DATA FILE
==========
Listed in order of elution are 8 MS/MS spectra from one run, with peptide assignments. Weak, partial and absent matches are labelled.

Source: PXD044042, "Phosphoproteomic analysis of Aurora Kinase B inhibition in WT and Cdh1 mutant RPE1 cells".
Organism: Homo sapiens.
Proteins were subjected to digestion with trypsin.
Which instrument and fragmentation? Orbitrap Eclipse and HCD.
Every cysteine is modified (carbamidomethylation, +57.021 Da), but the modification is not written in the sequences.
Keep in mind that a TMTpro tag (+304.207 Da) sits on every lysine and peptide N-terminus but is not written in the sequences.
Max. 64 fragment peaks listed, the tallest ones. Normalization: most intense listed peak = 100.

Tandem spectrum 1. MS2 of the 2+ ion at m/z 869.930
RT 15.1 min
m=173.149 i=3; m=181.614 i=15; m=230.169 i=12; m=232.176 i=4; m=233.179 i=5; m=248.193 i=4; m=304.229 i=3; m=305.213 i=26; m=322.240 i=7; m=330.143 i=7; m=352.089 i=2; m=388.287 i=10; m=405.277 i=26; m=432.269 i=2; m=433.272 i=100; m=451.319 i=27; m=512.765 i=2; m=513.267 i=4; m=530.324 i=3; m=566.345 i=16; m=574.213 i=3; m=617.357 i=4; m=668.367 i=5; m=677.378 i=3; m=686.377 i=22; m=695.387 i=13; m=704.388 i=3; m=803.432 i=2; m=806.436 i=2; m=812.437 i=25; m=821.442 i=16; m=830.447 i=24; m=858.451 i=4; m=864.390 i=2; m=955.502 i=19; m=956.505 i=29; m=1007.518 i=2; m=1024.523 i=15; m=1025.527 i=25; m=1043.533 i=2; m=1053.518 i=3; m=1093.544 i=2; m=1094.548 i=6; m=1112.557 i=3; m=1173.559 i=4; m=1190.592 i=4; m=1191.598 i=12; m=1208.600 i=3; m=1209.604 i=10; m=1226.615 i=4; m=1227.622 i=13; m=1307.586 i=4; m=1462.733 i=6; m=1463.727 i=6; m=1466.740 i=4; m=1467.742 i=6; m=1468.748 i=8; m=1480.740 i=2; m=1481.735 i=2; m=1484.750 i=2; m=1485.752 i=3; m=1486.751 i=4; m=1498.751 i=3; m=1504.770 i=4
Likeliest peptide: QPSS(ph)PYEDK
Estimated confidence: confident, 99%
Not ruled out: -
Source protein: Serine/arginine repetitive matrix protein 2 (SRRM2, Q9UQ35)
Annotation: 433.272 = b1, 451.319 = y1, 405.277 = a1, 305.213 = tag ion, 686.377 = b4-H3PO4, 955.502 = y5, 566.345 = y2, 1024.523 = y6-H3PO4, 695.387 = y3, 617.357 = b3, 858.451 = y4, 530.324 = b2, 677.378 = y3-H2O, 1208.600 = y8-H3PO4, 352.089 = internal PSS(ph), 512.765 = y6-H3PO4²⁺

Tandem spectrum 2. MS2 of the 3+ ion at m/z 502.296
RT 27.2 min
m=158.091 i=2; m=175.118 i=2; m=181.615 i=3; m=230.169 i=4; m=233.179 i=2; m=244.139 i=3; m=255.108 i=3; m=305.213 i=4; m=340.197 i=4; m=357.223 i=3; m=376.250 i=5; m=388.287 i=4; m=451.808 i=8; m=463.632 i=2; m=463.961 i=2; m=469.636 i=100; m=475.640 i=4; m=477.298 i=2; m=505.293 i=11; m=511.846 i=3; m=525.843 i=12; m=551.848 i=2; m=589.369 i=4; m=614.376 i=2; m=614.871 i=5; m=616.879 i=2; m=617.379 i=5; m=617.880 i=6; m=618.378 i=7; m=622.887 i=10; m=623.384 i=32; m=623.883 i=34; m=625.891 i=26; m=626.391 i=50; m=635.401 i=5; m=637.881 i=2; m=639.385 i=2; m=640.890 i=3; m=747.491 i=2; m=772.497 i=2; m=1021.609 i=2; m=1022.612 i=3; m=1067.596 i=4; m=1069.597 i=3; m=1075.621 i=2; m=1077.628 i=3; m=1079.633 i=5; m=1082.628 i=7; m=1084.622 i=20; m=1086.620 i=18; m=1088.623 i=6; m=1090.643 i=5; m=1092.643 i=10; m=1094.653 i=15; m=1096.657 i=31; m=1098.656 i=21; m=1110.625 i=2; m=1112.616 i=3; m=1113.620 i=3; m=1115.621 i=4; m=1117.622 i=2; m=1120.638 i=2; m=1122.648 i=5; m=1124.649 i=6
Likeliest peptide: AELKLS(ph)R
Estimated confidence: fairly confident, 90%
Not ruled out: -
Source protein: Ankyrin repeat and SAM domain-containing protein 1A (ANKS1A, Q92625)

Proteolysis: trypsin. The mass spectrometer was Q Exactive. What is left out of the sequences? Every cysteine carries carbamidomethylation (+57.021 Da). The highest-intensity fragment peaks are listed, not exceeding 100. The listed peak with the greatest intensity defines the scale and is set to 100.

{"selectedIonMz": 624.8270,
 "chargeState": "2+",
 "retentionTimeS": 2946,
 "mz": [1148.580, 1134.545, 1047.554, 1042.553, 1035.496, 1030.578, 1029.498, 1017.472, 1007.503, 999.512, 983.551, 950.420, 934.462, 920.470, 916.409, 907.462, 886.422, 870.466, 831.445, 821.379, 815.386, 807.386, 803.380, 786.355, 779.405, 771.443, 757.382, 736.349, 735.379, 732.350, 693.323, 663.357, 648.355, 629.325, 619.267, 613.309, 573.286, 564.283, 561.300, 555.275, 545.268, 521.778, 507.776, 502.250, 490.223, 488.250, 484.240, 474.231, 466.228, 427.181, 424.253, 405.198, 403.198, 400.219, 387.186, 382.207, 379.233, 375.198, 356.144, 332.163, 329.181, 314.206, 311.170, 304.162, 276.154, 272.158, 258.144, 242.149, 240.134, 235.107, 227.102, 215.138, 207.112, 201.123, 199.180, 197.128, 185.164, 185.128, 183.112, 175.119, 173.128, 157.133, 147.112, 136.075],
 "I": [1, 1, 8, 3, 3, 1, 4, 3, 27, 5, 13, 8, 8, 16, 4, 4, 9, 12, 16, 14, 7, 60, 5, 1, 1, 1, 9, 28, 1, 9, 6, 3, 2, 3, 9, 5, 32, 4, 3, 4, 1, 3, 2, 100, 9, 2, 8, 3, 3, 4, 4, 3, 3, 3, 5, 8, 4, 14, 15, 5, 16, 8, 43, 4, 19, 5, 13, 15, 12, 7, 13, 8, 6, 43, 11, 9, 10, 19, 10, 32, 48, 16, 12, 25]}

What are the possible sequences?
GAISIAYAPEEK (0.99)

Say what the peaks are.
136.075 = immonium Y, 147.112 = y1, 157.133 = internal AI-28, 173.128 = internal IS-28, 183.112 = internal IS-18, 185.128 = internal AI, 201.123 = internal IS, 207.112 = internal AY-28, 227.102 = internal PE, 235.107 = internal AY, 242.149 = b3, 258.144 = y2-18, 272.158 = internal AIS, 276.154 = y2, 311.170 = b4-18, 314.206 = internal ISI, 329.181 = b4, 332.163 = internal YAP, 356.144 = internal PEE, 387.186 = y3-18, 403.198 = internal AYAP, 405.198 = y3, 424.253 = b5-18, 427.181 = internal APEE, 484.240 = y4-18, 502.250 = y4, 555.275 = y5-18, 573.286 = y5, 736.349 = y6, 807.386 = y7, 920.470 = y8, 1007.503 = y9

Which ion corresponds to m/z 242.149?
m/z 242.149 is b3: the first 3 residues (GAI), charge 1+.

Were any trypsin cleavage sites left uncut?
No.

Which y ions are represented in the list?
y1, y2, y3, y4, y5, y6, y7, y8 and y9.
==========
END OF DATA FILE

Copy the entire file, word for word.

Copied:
Listed in order of elution are 8 MS/MS spectra from one run, with peptide assignments. Weak, partial and absent matches are labelled.

Source: PXD044042, "Phosphoproteomic analysis of Aurora Kinase B inhibition in WT and Cdh1 mutant RPE1 cells".
Organism: Homo sapiens.
Proteins were subjected to digestion with trypsin.
Which instrument and fragmentation? Orbitrap Eclipse and HCD.
Every cysteine is modified (carbamidomethylation, +57.021 Da), but the modification is not written in the sequences.
Keep in mind that a TMTpro tag (+304.207 Da) sits on every lysine and peptide N-terminus but is not written in the sequences.
Max. 64 fragment peaks listed, the tallest ones. Normalization: most intense listed peak = 100.

Tandem spectrum 1. MS2 of the 2+ ion at m/z 869.930
RT 15.1 min
m=173.149 i=3; m=181.614 i=15; m=230.169 i=12; m=232.176 i=4; m=233.179 i=5; m=248.193 i=4; m=304.229 i=3; m=305.213 i=26; m=322.240 i=7; m=330.143 i=7; m=352.089 i=2; m=388.287 i=10; m=405.277 i=26; m=432.269 i=2; m=433.272 i=100; m=451.319 i=27; m=512.765 i=2; m=513.267 i=4; m=530.324 i=3; m=566.345 i=16; m=574.213 i=3; m=617.357 i=4; m=668.367 i=5; m=677.378 i=3; m=686.377 i=22; m=695.387 i=13; m=704.388 i=3; m=803.432 i=2; m=806.436 i=2; m=812.437 i=25; m=821.442 i=16; m=830.447 i=24; m=858.451 i=4; m=864.390 i=2; m=955.502 i=19; m=956.505 i=29; m=1007.518 i=2; m=1024.523 i=15; m=1025.527 i=25; m=1043.533 i=2; m=1053.518 i=3; m=1093.544 i=2; m=1094.548 i=6; m=1112.557 i=3; m=1173.559 i=4; m=1190.592 i=4; m=1191.598 i=12; m=1208.600 i=3; m=1209.604 i=10; m=1226.615 i=4; m=1227.622 i=13; m=1307.586 i=4; m=1462.733 i=6; m=1463.727 i=6; m=1466.740 i=4; m=1467.742 i=6; m=1468.748 i=8; m=1480.740 i=2; m=1481.735 i=2; m=1484.750 i=2; m=1485.752 i=3; m=1486.751 i=4; m=1498.751 i=3; m=1504.770 i=4
Likeliest peptide: QPSS(ph)PYEDK
Estimated confidence: confident, 99%
Not ruled out: -
Source protein: Serine/arginine repetitive matrix protein 2 (SRRM2, Q9UQ35)
Annotation: 433.272 = b1, 451.319 = y1, 405.277 = a1, 305.213 = tag ion, 686.377 = b4-H3PO4, 955.502 = y5, 566.345 = y2, 1024.523 = y6-H3PO4, 695.387 = y3, 617.357 = b3, 858.451 = y4, 530.324 = b2, 677.378 = y3-H2O, 1208.600 = y8-H3PO4, 352.089 = internal PSS(ph), 512.765 = y6-H3PO4²⁺

Tandem spectrum 2. MS2 of the 3+ ion at m/z 502.296
RT 27.2 min
m=158.091 i=2; m=175.118 i=2; m=181.615 i=3; m=230.169 i=4; m=233.179 i=2; m=244.139 i=3; m=255.108 i=3; m=305.213 i=4; m=340.197 i=4; m=357.223 i=3; m=376.250 i=5; m=388.287 i=4; m=451.808 i=8; m=463.632 i=2; m=463.961 i=2; m=469.636 i=100; m=475.640 i=4; m=477.298 i=2; m=505.293 i=11; m=511.846 i=3; m=525.843 i=12; m=551.848 i=2; m=589.369 i=4; m=614.376 i=2; m=614.871 i=5; m=616.879 i=2; m=617.379 i=5; m=617.880 i=6; m=618.378 i=7; m=622.887 i=10; m=623.384 i=32; m=623.883 i=34; m=625.891 i=26; m=626.391 i=50; m=635.401 i=5; m=637.881 i=2; m=639.385 i=2; m=640.890 i=3; m=747.491 i=2; m=772.497 i=2; m=1021.609 i=2; m=1022.612 i=3; m=1067.596 i=4; m=1069.597 i=3; m=1075.621 i=2; m=1077.628 i=3; m=1079.633 i=5; m=1082.628 i=7; m=1084.622 i=20; m=1086.620 i=18; m=1088.623 i=6; m=1090.643 i=5; m=1092.643 i=10; m=1094.653 i=15; m=1096.657 i=31; m=1098.656 i=21; m=1110.625 i=2; m=1112.616 i=3; m=1113.620 i=3; m=1115.621 i=4; m=1117.622 i=2; m=1120.638 i=2; m=1122.648 i=5; m=1124.649 i=6
Likeliest peptide: AELKLS(ph)R
Estimated confidence: fairly confident, 90%
Not ruled out: -
Source protein: Ankyrin repeat and SAM domain-containing protein 1A (ANKS1A, Q92625)

Proteolysis: trypsin. The mass spectrometer was Q Exactive. What is left out of the sequences? Every cysteine carries carbamidomethylation (+57.021 Da). The highest-intensity fragment peaks are listed, not exceeding 100. The listed peak with the greatest intensity defines the scale and is set to 100.

{"selectedIonMz": 624.8270,
 "chargeState": "2+",
 "retentionTimeS": 2946,
 "mz": [1148.580, 1134.545, 1047.554, 1042.553, 1035.496, 1030.578, 1029.498, 1017.472, 1007.503, 999.512, 983.551, 950.420, 934.462, 920.470, 916.409, 907.462, 886.422, 870.466, 831.445, 821.379, 815.386, 807.386, 803.380, 786.355, 779.405, 771.443, 757.382, 736.349, 735.379, 732.350, 693.323, 663.357, 648.355, 629.325, 619.267, 613.309, 573.286, 564.283, 561.300, 555.275, 545.268, 521.778, 507.776, 502.250, 490.223, 488.250, 484.240, 474.231, 466.228, 427.181, 424.253, 405.198, 403.198, 400.219, 387.186, 382.207, 379.233, 375.198, 356.144, 332.163, 329.181, 314.206, 311.170, 304.162, 276.154, 272.158, 258.144, 242.149, 240.134, 235.107, 227.102, 215.138, 207.112, 201.123, 199.180, 197.128, 185.164, 185.128, 183.112, 175.119, 173.128, 157.133, 147.112, 136.075],
 "I": [1, 1, 8, 3, 3, 1, 4, 3, 27, 5, 13, 8, 8, 16, 4, 4, 9, 12, 16, 14, 7, 60, 5, 1, 1, 1, 9, 28, 1, 9, 6, 3, 2, 3, 9, 5, 32, 4, 3, 4, 1, 3, 2, 100, 9, 2, 8, 3, 3, 4, 4, 3, 3, 3, 5, 8, 4, 14, 15, 5, 16, 8, 43, 4, 19, 5, 13, 15, 12, 7, 13, 8, 6, 43, 11, 9, 10, 19, 10, 32, 48, 16, 12, 25]}

What are the possible sequences?
GAISIAYAPEEK (0.99)

Say what the peaks are.
136.075 = immonium Y, 147.112 = y1, 157.133 = internal AI-28, 173.128 = internal IS-28, 183.112 = internal IS-18, 185.128 = internal AI, 201.123 = internal IS, 207.112 = internal AY-28, 227.102 = internal PE, 235.107 = internal AY, 242.149 = b3, 258.144 = y2-18, 272.158 = internal AIS, 276.154 = y2, 311.170 = b4-18, 314.206 = internal ISI, 329.181 = b4, 332.163 = internal YAP, 356.144 = internal PEE, 387.186 = y3-18, 403.198 = internal AYAP, 405.198 = y3, 424.253 = b5-18, 427.181 = internal APEE, 484.240 = y4-18, 502.250 = y4, 555.275 = y5-18, 573.286 = y5, 736.349 = y6, 807.386 = y7, 920.470 = y8, 1007.503 = y9

Which ion corresponds to m/z 242.149?
m/z 242.149 is b3: the first 3 residues (GAI), charge 1+.

Were any trypsin cleavage sites left uncut?
No.

Which y ions are represented in the list?
y1, y2, y3, y4, y5, y6, y7, y8 and y9.